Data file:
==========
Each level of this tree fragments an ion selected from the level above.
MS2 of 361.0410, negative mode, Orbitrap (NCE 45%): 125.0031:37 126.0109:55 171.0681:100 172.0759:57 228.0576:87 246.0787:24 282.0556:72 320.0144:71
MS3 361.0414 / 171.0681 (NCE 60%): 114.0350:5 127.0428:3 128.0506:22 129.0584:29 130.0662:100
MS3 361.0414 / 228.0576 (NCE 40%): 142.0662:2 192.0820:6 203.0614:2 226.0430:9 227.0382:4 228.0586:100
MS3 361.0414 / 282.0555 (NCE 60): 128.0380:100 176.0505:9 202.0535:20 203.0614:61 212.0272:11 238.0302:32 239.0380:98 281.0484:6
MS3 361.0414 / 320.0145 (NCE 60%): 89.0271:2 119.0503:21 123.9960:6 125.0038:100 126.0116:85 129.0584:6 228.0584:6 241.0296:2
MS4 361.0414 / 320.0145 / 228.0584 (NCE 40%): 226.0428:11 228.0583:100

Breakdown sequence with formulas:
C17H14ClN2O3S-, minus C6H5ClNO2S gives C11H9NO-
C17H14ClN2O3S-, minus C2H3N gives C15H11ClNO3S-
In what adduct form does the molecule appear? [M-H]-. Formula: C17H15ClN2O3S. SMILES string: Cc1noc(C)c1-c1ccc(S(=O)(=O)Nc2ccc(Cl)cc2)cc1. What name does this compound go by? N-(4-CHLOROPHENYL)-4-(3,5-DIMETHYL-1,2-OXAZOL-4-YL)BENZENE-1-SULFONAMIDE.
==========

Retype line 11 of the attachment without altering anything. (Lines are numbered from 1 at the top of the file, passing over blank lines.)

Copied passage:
In what adduct form does the molecule appear? [M-H]-. Formula: C17H15ClN2O3S. SMILES string: Cc1noc(C)c1-c1ccc(S(=O)(=O)Nc2ccc(Cl)cc2)cc1. What name does this compound go by? N-(4-CHLOROPHENYL)-4-(3,5-DIMETHYL-1,2-OXAZOL-4-YL)BENZENE-1-SULFONAMIDE.